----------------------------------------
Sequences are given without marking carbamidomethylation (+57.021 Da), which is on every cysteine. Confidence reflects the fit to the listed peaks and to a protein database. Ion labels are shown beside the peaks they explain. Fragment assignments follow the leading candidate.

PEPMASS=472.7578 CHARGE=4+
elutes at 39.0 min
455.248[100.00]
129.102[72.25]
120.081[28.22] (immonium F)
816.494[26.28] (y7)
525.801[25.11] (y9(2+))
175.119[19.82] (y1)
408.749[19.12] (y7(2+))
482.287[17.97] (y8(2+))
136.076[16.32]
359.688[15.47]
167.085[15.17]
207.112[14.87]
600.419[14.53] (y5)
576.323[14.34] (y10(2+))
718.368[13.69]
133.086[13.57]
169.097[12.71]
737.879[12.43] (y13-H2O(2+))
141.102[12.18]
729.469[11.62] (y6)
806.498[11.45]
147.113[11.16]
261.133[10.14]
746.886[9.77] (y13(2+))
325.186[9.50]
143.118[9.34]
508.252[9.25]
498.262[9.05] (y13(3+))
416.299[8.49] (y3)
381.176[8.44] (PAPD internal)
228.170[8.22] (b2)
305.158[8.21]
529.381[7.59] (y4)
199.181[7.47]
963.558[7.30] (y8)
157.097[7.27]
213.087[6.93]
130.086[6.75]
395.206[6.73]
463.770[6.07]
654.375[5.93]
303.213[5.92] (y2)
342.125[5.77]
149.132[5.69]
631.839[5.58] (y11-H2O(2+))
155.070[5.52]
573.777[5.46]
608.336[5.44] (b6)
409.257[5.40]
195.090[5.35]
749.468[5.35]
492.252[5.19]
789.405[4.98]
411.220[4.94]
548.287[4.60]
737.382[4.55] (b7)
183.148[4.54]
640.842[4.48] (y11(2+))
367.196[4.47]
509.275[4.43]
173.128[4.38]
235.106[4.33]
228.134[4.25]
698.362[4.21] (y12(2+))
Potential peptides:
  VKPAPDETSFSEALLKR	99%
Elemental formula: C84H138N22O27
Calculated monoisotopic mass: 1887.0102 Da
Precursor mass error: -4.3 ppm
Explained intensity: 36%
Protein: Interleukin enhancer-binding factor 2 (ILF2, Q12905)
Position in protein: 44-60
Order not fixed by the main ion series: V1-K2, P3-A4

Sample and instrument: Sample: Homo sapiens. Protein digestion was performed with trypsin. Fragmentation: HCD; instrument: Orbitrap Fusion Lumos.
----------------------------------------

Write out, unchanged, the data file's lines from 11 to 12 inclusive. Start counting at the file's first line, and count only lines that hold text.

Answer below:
482.287[17.97] (y8(2+))
136.076[16.32]